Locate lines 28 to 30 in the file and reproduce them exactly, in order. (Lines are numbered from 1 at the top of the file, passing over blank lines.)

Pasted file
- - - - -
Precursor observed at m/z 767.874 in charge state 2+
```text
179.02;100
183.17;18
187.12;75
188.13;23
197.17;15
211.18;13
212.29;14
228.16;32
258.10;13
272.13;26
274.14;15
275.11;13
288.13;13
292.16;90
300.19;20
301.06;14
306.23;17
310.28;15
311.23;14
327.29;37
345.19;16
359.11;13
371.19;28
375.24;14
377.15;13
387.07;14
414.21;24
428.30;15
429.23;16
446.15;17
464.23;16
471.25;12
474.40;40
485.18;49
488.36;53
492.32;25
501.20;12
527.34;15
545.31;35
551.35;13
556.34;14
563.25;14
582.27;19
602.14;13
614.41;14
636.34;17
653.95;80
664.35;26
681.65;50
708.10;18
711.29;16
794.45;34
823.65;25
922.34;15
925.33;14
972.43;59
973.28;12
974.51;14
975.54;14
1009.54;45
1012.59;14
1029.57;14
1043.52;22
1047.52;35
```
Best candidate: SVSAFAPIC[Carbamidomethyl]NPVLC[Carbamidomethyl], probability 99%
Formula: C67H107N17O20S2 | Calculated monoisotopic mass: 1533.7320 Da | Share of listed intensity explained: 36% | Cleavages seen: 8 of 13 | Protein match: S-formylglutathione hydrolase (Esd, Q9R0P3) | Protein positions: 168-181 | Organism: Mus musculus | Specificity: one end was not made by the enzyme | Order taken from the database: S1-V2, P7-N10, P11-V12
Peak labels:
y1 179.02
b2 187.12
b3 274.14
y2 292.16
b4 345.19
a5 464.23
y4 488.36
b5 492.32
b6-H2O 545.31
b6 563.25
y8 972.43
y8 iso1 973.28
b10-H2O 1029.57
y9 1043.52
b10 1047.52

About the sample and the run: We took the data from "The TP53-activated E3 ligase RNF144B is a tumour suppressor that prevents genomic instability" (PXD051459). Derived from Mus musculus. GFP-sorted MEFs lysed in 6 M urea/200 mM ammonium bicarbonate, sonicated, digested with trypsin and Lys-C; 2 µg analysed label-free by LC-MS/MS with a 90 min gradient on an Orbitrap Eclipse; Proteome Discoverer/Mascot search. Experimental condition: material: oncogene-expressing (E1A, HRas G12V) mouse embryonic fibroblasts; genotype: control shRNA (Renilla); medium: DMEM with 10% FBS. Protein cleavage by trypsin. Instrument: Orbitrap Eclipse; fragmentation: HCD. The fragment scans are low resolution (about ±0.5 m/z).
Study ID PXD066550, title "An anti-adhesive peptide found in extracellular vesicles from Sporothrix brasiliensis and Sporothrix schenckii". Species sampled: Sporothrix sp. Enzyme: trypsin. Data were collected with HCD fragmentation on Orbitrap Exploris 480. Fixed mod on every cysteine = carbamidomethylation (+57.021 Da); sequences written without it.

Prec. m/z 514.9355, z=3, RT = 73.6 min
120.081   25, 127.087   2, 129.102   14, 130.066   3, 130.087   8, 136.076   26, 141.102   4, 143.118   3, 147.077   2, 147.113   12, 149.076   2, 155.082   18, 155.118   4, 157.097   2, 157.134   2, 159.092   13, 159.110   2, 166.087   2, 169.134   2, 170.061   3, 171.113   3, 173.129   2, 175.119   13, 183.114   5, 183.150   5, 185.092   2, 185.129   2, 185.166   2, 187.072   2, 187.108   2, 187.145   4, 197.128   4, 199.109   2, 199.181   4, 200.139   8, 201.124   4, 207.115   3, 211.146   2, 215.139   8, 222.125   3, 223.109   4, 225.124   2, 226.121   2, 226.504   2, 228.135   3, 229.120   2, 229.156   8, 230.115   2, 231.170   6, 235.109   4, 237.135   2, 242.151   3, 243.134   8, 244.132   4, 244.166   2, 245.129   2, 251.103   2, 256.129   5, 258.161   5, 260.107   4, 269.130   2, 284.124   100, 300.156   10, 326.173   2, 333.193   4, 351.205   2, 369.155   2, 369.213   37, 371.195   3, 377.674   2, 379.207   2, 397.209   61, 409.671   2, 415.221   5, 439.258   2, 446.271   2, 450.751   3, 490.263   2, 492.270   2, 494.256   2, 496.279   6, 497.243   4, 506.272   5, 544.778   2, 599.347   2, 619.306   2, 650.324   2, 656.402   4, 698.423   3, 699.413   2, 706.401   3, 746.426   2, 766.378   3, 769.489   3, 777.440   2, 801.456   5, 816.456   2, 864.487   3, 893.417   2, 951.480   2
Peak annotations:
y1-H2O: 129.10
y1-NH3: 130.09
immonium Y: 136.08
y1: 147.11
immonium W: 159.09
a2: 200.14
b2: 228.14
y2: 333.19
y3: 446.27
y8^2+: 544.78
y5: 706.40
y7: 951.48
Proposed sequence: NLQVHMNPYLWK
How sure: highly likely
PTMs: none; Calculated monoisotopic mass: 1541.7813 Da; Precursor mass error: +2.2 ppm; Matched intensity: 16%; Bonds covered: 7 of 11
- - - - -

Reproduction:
387.07;14
414.21;24
428.30;15